Ontario to ban cellphones from classrooms during instructional time

Ontario to ban cellphones from classrooms during instructional time

Starting this fall, Ontario students won't be able to bring their cellphones to class unless teachers are using them for educational reasons.

"Ontario's students need to be able to focus on their learning - not their cellphones", Education Minister Lisa Thompson said in a statement.

Education consultation surveys from previous year suggested that approximately 97 percent of respondents supported some form of restriction on phones in class, according to the government sources. During this consultation we heard that 97% of respondents support some form of a ban on cellphones.

The Tory government conducted education consultations previous year, and while input on the sex-education curriculum dominated headlines, feedback was also gathered on a potential classroom cellphone ban.

Whether or not cell phones are allowed in class is up to individual schools, according to English School Board policy in this province.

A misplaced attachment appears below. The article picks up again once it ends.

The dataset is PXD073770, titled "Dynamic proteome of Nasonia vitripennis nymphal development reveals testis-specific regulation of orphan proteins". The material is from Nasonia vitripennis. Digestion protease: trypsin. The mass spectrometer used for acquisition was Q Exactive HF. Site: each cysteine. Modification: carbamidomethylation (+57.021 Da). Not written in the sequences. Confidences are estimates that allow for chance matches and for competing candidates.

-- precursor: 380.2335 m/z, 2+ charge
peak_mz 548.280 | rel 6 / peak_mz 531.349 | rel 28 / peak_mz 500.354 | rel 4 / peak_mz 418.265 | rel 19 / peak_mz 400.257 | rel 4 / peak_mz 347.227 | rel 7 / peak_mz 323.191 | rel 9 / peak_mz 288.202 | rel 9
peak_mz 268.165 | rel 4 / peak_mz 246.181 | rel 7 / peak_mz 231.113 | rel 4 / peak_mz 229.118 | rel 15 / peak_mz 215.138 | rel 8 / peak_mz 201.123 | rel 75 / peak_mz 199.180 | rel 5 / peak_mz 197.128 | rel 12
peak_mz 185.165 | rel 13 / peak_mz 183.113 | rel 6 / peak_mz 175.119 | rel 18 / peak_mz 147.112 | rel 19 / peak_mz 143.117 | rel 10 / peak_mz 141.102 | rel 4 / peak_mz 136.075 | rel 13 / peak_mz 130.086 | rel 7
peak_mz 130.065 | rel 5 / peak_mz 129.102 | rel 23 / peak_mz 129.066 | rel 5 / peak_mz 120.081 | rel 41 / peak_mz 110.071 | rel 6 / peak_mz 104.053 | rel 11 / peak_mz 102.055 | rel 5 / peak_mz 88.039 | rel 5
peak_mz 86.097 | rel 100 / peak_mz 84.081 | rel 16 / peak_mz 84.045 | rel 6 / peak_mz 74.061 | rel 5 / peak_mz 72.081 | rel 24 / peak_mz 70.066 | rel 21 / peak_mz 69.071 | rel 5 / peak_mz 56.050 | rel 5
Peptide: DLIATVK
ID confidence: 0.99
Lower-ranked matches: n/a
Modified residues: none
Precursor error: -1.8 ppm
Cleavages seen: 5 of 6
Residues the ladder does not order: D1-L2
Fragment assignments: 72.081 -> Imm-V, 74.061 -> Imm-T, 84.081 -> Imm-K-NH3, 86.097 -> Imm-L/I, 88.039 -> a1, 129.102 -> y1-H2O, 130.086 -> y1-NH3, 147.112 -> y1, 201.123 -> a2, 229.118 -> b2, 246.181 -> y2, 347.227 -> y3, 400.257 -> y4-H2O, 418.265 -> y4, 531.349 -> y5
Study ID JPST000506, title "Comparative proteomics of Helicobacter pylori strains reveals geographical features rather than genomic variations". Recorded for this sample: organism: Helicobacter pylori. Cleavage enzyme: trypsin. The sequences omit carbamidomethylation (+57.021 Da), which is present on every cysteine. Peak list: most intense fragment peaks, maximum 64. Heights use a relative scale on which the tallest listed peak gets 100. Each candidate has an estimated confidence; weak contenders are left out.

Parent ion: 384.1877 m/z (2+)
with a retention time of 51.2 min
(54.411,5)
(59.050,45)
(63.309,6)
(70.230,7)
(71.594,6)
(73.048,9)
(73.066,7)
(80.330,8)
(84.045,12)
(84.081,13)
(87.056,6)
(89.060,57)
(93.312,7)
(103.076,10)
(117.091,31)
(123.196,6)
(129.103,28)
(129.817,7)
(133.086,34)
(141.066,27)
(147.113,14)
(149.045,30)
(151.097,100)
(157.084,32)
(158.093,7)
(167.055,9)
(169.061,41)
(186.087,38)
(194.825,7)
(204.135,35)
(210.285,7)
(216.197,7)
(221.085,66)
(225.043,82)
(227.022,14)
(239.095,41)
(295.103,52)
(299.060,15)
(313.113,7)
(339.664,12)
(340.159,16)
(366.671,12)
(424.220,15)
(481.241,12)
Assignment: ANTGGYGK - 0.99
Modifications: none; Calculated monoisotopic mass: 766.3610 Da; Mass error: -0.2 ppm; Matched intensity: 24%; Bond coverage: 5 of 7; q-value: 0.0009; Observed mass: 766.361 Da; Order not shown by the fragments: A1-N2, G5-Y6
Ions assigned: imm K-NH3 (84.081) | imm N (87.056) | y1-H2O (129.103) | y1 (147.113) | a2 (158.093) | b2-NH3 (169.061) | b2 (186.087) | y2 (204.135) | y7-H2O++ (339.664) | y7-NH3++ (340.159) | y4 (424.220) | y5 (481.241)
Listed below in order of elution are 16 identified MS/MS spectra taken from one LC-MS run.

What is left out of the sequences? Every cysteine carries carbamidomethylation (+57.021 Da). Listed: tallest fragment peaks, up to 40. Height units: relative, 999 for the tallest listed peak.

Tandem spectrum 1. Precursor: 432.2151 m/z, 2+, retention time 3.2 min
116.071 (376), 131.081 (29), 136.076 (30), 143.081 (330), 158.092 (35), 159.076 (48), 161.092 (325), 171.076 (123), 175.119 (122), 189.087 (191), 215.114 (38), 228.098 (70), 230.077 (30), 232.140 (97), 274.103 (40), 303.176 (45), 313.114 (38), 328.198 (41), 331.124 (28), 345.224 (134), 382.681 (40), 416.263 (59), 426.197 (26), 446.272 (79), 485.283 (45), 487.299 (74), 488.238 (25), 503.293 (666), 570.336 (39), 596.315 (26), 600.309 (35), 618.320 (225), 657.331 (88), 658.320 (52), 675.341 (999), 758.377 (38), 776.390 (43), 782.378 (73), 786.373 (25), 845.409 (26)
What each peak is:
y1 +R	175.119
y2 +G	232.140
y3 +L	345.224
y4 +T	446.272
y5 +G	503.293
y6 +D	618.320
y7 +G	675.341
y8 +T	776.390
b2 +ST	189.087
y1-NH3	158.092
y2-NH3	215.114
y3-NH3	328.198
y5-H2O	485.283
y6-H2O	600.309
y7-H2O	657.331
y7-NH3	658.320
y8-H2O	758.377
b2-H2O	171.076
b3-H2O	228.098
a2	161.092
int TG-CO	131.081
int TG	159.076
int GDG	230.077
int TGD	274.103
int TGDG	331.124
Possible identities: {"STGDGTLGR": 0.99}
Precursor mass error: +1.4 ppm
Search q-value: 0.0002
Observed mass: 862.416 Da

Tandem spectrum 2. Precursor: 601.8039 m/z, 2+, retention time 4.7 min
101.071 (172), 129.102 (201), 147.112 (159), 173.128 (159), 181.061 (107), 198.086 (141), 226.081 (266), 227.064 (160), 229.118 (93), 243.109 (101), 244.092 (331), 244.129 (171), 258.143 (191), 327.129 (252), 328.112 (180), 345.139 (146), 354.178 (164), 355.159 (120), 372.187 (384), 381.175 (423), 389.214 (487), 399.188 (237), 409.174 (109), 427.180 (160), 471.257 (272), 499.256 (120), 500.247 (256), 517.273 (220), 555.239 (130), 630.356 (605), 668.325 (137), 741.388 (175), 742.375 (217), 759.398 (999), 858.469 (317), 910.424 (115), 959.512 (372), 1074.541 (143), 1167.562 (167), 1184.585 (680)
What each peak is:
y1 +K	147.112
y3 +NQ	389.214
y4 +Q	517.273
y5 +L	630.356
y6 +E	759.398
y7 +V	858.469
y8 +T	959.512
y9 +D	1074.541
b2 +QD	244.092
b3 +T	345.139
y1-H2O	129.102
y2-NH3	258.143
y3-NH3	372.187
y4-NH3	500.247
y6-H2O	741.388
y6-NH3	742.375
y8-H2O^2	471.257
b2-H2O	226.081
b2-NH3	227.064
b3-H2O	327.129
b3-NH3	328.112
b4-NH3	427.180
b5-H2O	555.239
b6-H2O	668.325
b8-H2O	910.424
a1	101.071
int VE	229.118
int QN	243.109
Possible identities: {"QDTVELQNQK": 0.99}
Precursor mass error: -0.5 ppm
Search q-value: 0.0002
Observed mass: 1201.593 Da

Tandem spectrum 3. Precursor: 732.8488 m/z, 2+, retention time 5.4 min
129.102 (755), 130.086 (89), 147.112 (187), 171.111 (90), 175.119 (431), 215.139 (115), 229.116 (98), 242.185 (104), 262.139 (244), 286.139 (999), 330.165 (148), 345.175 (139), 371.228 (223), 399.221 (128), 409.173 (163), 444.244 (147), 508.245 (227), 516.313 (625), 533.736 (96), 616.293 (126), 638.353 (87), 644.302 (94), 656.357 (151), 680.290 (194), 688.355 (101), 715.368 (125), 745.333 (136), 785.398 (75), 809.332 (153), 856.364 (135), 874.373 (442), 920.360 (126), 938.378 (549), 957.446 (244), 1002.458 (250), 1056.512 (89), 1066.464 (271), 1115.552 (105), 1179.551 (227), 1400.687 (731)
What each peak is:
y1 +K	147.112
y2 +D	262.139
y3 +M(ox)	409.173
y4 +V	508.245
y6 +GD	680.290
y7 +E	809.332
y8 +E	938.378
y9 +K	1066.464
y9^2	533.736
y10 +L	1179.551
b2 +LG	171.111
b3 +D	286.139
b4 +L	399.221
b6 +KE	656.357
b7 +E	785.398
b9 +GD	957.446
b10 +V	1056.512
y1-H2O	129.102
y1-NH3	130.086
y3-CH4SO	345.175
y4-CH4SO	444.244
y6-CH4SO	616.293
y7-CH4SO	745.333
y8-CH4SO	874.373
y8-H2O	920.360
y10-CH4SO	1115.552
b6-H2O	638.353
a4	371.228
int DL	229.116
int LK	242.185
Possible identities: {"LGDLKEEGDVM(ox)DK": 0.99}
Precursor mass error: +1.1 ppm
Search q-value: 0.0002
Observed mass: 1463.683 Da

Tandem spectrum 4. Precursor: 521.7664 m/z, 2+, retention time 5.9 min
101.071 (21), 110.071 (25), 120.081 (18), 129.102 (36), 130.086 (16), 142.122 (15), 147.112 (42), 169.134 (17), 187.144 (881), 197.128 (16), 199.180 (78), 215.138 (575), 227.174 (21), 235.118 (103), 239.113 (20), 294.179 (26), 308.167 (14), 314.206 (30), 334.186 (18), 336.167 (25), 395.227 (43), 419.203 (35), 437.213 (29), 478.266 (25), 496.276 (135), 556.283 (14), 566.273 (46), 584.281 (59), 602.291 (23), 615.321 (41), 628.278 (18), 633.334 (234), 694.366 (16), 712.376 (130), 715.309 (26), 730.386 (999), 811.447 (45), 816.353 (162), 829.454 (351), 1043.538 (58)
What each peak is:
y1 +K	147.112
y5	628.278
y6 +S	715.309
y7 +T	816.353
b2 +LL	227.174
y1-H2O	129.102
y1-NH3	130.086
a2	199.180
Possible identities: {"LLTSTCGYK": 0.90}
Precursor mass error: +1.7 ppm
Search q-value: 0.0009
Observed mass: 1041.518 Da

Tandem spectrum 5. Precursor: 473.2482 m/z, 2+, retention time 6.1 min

"I think that this (announcement) has everything to do with a government that's trying to distract from the really serious and considerable concerns of families and education workers", she said.

"Our government will be introducing a ban on cellphones in the classroom".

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The Green Party of Ontario issued a statement calling the ban "bumper sticker" politics and accused the Doug Ford government of trying to turn public attention away from the controversy around its handling of the autism services file.

"Beginning next school year, cellphones will no longer be allowed in the classroom unless they are required for educational purposes, health and medical purposes, or to support special needs". "Instead of empowering schools to create reasonable cellphone use policies, Ford is promising a provincewide ban that is impossible to enforce".

A study conducted by the London School of Economics and Political Science concluded that "student performance in high stakes exams significantly increases" with a ban on cellphones.

According to the study's findings, "this suggests that restricting mobile phone use can be a low-priced policy to reduce educational inequalities".

"Minister Eggen trusts Alberta's teachers and school boards to make their own rules regarding the use of cellphones in their classrooms", he said Tuesday.

"Teachers see the value of technology as an enhancement to learning and they are using it pretty powerfully, but we also see teachers and principals making judgments where to pull back", he said. "It was the closest thing we got in our consultation to unanimity", one source commented to The Canadian Press.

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